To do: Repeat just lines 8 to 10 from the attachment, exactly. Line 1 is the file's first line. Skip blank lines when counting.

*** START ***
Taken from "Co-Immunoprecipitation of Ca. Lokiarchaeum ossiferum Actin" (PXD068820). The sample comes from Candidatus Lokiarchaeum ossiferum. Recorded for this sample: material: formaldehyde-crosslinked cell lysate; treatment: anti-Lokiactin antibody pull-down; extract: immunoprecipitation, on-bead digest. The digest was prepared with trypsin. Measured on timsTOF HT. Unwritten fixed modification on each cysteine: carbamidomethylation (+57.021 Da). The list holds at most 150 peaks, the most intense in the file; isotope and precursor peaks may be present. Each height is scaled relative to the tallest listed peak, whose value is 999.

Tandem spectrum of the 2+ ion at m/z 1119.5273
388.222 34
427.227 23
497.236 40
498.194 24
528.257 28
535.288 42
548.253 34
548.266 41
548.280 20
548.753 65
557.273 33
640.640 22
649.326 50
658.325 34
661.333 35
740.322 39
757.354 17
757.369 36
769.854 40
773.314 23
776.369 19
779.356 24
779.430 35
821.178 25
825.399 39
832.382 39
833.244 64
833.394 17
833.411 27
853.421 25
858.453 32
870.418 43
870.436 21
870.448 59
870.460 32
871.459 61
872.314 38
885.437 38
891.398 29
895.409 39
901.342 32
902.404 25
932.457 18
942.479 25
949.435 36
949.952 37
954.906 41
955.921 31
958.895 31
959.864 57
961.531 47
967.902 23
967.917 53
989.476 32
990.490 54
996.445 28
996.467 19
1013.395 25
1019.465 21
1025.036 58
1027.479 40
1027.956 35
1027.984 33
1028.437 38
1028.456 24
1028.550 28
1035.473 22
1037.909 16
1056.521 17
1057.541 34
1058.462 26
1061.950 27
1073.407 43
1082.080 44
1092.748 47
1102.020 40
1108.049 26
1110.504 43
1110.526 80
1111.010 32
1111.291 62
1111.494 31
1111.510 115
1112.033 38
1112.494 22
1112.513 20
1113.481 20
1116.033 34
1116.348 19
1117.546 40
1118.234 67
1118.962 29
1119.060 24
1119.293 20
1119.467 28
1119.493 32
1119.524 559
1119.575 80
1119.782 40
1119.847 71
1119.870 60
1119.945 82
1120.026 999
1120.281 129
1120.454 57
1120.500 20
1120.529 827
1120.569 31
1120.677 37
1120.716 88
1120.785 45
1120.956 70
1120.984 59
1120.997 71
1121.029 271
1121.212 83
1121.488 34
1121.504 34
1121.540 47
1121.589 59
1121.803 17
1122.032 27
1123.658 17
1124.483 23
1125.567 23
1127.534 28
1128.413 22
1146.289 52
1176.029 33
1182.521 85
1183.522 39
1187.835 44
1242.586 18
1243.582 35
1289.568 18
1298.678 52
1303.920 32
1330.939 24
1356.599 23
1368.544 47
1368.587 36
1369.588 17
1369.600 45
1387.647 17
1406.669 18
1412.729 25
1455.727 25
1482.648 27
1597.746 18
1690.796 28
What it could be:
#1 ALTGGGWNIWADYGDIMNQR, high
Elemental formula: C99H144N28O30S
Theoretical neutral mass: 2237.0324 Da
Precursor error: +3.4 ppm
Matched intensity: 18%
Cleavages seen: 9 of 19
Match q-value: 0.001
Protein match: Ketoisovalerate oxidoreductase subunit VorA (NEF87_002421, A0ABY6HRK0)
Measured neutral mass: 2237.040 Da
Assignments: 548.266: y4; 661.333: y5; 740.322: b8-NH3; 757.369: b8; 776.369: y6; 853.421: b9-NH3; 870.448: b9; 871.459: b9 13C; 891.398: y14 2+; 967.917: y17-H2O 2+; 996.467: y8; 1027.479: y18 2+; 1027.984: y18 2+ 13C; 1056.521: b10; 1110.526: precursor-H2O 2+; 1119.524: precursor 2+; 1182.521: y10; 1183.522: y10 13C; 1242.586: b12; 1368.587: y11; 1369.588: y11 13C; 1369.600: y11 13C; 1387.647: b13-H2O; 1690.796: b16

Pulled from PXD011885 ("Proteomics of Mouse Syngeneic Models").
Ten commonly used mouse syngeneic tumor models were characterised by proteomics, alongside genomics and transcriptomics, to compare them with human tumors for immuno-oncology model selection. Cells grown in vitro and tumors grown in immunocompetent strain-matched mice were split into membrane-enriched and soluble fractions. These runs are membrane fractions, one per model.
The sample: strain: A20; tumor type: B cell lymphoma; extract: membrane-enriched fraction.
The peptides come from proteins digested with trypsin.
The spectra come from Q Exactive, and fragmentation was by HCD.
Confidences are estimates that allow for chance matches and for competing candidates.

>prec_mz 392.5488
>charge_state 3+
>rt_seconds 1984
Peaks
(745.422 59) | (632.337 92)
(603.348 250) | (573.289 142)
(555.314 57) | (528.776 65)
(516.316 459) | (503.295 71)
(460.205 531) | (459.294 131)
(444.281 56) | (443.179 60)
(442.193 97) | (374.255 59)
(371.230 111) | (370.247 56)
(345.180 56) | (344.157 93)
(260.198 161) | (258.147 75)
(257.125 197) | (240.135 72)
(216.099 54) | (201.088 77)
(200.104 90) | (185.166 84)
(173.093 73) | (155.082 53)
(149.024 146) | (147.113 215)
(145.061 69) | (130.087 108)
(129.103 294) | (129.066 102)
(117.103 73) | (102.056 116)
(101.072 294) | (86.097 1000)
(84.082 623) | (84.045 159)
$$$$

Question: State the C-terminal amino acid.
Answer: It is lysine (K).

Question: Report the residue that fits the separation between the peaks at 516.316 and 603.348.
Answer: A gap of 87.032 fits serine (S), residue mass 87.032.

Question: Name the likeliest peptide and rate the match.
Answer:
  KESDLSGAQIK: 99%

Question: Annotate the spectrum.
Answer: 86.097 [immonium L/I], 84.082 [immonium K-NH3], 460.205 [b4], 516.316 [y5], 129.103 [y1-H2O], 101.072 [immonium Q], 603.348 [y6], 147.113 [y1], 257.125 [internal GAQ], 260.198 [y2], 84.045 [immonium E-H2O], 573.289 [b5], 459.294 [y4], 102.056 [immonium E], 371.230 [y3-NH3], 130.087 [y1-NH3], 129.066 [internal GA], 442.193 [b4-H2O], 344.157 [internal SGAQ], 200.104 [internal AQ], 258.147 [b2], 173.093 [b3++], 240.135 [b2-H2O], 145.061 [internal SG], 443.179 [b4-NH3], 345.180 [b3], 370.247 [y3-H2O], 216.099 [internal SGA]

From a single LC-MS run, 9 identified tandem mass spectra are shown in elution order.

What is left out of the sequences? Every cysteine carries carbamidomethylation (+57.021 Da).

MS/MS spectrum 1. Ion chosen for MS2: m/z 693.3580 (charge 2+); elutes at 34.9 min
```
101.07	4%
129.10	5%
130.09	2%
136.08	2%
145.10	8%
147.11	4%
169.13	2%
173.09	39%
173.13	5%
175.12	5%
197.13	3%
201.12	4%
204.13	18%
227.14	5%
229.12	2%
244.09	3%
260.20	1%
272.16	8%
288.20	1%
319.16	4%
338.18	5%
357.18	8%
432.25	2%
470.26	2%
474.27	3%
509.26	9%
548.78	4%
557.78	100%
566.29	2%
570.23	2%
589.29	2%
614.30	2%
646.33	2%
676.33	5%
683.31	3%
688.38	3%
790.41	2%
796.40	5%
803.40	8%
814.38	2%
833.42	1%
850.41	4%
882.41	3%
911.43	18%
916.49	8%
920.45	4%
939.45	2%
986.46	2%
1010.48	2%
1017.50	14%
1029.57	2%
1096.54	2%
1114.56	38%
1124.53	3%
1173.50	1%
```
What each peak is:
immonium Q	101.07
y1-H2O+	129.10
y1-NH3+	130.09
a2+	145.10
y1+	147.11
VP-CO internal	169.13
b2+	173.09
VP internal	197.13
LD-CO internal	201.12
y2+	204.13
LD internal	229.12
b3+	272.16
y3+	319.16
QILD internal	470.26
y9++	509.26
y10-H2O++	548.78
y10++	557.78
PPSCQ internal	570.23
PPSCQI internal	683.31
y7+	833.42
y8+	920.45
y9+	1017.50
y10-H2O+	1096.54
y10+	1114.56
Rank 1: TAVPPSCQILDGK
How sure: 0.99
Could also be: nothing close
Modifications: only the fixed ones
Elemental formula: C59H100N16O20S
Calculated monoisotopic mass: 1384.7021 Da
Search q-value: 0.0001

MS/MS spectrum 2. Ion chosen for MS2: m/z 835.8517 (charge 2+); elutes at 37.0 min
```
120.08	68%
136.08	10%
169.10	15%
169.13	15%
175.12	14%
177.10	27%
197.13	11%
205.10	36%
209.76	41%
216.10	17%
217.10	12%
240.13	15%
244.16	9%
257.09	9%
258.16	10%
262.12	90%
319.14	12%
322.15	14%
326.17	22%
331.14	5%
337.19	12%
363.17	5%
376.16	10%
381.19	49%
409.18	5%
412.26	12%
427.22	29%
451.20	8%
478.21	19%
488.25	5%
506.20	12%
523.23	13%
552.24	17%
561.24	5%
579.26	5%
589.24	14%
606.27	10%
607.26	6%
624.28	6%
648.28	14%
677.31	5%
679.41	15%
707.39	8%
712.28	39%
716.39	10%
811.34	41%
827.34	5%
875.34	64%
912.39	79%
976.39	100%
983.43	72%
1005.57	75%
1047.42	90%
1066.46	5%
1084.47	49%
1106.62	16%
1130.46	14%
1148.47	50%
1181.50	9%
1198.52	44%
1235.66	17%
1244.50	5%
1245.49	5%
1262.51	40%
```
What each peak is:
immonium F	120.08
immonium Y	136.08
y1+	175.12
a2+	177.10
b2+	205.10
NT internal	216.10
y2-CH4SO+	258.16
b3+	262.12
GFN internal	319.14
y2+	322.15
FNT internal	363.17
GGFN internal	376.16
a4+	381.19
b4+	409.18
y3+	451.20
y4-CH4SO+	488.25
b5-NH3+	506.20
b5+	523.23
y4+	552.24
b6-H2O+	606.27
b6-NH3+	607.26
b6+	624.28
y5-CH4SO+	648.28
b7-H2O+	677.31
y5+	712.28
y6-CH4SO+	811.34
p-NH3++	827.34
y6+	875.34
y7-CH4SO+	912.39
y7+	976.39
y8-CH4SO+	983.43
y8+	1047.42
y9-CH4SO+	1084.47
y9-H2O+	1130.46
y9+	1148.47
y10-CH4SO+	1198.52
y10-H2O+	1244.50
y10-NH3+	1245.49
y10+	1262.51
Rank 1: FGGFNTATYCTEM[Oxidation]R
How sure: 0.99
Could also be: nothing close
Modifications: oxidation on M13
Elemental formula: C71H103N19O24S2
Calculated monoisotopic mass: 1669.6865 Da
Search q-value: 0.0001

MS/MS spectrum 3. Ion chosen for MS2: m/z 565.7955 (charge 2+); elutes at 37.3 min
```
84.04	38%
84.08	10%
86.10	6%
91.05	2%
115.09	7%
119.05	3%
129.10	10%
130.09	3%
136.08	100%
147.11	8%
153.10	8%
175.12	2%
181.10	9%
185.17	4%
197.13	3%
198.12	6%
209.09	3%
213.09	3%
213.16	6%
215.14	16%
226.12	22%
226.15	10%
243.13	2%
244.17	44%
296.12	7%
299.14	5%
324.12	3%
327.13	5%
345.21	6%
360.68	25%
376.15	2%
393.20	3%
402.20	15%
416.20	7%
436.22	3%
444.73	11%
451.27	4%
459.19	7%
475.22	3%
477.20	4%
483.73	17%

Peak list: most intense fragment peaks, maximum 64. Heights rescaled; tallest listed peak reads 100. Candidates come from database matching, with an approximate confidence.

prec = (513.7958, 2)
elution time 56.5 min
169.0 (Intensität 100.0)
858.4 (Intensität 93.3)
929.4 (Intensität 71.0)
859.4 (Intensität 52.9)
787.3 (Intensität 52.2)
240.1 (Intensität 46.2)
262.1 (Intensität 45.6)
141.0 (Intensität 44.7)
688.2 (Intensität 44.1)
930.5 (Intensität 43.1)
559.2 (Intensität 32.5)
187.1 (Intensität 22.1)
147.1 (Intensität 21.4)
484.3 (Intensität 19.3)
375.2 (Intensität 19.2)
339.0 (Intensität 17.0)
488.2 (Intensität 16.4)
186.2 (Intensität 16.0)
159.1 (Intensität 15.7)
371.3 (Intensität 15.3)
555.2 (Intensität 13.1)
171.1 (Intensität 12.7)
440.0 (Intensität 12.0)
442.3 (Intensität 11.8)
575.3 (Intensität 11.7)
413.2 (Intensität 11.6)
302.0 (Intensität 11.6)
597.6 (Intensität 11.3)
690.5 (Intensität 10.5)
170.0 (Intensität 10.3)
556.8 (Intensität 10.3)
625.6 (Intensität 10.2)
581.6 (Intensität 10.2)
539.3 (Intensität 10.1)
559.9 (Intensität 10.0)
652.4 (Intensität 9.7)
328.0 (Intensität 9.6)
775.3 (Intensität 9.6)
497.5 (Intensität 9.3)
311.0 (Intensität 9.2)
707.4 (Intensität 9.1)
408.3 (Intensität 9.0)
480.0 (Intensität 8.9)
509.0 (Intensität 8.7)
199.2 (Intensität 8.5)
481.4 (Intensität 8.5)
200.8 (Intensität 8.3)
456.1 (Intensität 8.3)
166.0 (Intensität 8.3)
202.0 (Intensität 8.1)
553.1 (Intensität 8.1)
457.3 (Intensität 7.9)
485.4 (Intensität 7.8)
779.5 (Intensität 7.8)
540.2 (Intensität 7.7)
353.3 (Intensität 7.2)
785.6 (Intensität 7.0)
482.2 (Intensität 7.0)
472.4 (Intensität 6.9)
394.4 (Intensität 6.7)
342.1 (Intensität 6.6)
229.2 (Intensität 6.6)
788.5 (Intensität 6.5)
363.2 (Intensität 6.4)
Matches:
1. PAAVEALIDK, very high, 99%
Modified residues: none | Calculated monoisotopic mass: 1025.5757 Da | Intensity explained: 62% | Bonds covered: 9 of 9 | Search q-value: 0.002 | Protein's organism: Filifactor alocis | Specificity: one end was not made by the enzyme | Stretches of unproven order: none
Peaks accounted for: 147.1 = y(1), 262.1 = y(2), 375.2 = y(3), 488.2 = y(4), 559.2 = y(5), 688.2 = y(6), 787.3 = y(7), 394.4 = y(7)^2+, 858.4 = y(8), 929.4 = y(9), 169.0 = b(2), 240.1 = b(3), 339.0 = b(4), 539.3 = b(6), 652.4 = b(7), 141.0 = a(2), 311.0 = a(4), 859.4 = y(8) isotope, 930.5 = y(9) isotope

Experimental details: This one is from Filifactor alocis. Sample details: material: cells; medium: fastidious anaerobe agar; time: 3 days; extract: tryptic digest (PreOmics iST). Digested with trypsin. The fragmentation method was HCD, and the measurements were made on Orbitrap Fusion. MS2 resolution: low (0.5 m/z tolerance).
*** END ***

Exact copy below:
535.288 42
548.253 34
548.266 41